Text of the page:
Save B.C. Wolves
Wolves are still legally persecuted throughout B.C. There are no protected areas set aside for wolves to fulfill their roles as apex predators in healthy, functional ecosystems, or to live out their lives as highly intelligent, social animals. The B.C. Wolf Management Plan needs an overhaul, starting with the unscientific, costly, and inhumane wolf cull program.
The Sea Wolves
Wolves in the Great Bear Rainforest are different; they are genetically distinct from inland grey wolves. The population carries more genetic diversity because it has never been through a population bottleneck, the term used to describe the severe depletion of a population followed by a resurgence in numbers originating from only a few individuals.
Rainforest wolves inhabit all environments along the mainland coast and adjacent islands, but not the offshore archipelago of Haida Gwaii. They live almost exclusively on deer and what the ocean provides, including salmon, herring roe and even seals and sea lions.
In B.C., all wolves are subject to the provincial government’s Wolf Management Plan, updated and released in April, 2014. The plan does not appropriately address the societal, ecological and economic roles that only healthy populations of wild wolves can fulfill. Instead, the plan, based on faulty estimates of population growth and unfounded beliefs about impacts to cattle ranchers, is mainly focused on wolf control. In 2010, approximately 1,400 wolves were reported killed - the highest mortality rate since 1976 and 12-26% of all wolves in the province based on the government’s estimated population numbers. Under the management plan, it is legal to hunt wolves without any special license in most regions of the Great Bear Rainforest ten and a half months out of the year; in Tweedsmuir Park it is legal seven months out of the year.
(Read more about sea wolves in the October 2015 edition of National Geographic.)
B.C.’s Wolf Cull Program
Between January and April of 2015, government contractors killed 84 wolves from helicopters in southeast B.C. The cull was ordered to protect two populations of mountain caribou that are close to local extinction. Further government communications revealed that, unless we stop it, the winter cull will continue for at least 5 years, potentially killing thousands of wolves at a taxpayer cost of $2.1 million.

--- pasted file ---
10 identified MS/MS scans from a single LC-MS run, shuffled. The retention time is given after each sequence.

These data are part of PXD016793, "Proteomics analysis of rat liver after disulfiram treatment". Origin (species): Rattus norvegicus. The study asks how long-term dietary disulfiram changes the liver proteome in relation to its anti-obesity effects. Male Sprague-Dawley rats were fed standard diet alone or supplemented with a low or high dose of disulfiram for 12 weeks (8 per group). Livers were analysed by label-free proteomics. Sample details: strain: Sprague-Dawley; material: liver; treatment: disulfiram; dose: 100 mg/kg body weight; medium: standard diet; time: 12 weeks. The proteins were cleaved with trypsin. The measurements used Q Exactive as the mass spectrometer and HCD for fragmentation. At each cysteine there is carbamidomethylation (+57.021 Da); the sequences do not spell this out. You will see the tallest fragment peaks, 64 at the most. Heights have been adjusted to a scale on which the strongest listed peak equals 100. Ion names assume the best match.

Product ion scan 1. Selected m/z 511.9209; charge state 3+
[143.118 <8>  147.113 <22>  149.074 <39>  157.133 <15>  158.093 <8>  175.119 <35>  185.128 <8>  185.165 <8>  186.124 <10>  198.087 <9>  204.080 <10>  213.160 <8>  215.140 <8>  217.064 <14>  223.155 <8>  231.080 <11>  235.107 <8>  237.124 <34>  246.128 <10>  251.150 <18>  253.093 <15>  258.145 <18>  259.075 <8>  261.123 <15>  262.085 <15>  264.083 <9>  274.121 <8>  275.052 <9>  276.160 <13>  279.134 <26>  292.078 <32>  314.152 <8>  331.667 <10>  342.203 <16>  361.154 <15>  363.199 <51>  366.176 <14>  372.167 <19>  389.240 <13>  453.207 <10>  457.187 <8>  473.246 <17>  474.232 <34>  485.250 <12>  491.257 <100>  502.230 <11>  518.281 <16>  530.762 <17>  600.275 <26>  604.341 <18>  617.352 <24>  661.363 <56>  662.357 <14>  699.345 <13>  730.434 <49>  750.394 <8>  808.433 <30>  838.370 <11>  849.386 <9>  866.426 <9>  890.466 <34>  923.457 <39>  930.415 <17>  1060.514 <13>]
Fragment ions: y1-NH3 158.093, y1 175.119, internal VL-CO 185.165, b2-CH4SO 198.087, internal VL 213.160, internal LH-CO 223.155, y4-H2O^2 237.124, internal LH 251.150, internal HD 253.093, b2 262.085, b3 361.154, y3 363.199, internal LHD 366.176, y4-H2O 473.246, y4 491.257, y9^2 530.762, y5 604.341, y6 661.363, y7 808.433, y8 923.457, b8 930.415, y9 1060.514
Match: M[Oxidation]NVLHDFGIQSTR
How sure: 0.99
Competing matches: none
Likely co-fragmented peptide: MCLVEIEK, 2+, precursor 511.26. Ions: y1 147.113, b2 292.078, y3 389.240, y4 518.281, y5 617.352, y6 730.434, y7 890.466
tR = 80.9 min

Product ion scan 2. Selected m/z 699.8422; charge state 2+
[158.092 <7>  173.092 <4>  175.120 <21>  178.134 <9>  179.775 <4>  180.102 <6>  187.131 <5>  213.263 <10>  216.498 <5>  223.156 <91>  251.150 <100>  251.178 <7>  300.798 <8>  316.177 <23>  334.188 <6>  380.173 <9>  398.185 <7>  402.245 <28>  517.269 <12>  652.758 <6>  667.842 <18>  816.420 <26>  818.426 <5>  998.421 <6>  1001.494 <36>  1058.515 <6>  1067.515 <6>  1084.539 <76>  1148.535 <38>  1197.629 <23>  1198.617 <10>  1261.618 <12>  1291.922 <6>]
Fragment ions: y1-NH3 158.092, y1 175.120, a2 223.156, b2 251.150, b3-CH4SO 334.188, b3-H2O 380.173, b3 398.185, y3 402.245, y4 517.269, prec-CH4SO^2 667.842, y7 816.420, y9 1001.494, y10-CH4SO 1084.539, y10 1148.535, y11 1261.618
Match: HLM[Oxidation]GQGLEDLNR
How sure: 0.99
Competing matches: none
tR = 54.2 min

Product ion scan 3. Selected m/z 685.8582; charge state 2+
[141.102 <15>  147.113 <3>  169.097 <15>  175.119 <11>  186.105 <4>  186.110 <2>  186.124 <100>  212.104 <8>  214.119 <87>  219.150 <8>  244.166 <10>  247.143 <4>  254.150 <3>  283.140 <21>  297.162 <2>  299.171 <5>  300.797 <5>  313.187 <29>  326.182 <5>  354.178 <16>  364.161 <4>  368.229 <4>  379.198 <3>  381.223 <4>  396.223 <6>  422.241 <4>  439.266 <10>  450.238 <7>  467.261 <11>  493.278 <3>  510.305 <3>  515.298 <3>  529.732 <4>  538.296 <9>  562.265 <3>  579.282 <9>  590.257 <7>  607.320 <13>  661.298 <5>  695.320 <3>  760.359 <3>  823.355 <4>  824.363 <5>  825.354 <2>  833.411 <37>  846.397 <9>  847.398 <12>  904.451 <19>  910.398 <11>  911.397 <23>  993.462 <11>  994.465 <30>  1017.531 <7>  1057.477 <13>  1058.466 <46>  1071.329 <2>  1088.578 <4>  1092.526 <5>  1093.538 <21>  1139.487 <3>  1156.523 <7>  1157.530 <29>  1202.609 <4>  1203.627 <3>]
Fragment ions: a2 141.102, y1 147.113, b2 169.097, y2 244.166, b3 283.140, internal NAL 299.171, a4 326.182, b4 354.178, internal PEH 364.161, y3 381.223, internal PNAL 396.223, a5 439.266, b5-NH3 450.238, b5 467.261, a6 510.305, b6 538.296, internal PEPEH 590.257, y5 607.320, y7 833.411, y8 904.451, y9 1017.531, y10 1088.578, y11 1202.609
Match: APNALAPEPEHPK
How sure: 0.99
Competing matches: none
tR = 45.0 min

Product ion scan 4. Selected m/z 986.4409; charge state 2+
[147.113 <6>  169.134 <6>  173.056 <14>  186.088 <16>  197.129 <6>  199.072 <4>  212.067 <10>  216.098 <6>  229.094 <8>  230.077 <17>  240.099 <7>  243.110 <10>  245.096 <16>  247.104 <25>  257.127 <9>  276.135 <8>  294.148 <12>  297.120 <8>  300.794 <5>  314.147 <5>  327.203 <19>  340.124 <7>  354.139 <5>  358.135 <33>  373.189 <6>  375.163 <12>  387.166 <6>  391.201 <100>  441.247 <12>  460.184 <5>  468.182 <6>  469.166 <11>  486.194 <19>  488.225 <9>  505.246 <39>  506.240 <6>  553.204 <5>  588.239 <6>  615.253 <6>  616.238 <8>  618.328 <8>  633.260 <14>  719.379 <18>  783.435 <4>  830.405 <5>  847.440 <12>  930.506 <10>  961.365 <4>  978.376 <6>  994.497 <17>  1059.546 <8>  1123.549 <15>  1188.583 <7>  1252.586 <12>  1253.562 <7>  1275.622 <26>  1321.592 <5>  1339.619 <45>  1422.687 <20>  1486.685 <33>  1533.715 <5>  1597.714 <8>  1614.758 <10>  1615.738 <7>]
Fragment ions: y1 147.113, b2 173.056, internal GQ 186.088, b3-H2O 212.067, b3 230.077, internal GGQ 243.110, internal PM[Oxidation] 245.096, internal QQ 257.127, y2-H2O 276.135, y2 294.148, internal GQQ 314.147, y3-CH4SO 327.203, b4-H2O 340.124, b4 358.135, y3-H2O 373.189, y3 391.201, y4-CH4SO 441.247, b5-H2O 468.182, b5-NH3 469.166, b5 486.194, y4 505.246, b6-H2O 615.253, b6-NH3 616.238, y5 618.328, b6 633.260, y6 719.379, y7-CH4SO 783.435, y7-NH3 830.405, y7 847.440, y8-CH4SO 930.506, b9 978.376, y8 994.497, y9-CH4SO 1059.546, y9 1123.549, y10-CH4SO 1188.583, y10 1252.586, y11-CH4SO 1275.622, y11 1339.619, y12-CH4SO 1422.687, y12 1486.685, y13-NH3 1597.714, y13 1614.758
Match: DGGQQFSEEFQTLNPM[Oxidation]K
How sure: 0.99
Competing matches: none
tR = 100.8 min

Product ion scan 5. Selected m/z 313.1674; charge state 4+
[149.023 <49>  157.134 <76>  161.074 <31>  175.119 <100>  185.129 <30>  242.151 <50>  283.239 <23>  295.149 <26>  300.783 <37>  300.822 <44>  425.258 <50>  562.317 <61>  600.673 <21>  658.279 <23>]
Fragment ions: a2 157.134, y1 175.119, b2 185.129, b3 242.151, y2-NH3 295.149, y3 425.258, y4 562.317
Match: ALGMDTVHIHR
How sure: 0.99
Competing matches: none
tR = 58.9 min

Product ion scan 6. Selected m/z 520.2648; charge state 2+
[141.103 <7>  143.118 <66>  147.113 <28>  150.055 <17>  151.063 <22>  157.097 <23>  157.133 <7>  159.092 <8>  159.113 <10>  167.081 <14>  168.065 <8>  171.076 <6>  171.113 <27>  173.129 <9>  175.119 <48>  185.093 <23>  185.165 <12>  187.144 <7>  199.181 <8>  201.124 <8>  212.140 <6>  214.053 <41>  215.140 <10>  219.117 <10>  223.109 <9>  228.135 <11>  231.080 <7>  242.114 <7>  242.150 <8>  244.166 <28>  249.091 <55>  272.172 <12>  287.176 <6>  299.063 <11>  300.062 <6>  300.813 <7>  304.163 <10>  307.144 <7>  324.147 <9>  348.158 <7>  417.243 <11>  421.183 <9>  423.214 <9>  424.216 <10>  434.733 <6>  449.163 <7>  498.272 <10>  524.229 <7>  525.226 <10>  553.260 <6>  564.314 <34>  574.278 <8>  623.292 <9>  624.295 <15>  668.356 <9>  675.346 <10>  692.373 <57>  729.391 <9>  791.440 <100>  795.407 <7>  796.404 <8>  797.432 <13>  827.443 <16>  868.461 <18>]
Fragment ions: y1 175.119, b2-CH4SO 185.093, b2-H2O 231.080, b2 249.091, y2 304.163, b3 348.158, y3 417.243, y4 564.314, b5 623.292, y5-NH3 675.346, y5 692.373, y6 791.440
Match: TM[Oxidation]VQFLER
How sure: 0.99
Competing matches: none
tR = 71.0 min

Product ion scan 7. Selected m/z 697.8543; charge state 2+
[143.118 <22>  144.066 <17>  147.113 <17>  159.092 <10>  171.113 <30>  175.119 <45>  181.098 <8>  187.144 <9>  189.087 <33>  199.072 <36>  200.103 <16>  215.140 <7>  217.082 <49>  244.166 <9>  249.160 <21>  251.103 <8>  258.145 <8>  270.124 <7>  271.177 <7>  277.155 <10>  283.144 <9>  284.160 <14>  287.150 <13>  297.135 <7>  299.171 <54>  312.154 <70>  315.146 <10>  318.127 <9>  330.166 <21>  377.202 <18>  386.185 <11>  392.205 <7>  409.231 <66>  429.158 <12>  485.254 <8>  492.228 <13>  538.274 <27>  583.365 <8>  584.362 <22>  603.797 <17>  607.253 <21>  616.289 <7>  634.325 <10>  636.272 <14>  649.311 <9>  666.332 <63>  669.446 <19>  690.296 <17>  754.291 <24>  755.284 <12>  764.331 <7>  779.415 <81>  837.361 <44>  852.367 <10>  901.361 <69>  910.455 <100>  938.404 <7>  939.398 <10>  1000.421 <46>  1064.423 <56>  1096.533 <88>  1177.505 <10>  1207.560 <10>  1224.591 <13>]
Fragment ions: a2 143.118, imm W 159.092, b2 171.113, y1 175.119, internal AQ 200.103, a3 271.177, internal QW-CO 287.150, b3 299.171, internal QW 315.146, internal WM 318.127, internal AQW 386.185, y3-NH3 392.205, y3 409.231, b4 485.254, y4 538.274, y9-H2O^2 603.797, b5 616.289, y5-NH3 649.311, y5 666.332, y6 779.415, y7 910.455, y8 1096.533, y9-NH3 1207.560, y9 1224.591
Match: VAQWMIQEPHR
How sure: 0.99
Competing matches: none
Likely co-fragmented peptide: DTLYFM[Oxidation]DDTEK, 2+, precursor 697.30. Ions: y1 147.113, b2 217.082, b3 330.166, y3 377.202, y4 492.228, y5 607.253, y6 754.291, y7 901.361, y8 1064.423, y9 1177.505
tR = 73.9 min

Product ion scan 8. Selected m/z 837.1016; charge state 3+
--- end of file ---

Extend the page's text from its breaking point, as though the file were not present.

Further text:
The government’s decision to scapegoat wolves represents a failure to protect and restore the habitat required by mountain caribou: old-growth forest that has been fragmented and destroyed by industrial logging, oil and gas exploration and recreational snowmobiling. Over decades, these impacts have left many populations of woodland caribou in serious decline, without the habitat they need for their specialized diets and protection from predators.
The federal Boreal Woodland Caribou Recovery Strategy (released in 2008) clearly states that predator management should be used as a last resort to save caribou populations, after habitat protection and restoration. No other predators of mountain caribou are being targeted.
Reasons to oppose the wolf cull program
The wolf cull is a disastrous management experiment with no scientific evidence to support its methods or intended outcomes. A report on a 10-year cull program in Alberta that killed 733 wolves, cited by B.C. officials in support of the cull, actually showed that the cull had no effect on adult female or calf survival rates.
Without adequate habitat protection and restoration, mountain caribou populations are still likely to decline. Very small populations of these specialized animals may no longer be viable and are susceptible to being wiped out by many things besides wolves, such as disease or forest fires.
Shooting wolves from helicopters is an inhumane method of euthanasia. Many of these wolves will be wounded and left to die in the snow. There is no public oversight of the killing operation. B.C. is one of only two Canadian provinces that has not adopted the Canadian Council on Animal Care standards that guide the welfare and humane treatment of wild and domestic animals.
The wolf cull is hypocritical: although there is much scientific evidence showing the beneficial effects of wolves on ecosystems, there are no recovery plans for wolves in regions of B.C. where they face local extirpation. In areas where they are beginning to make a comeback from historical eradication, they are still legally hunted and trapped.
To learn more about B.C. wolves, click here.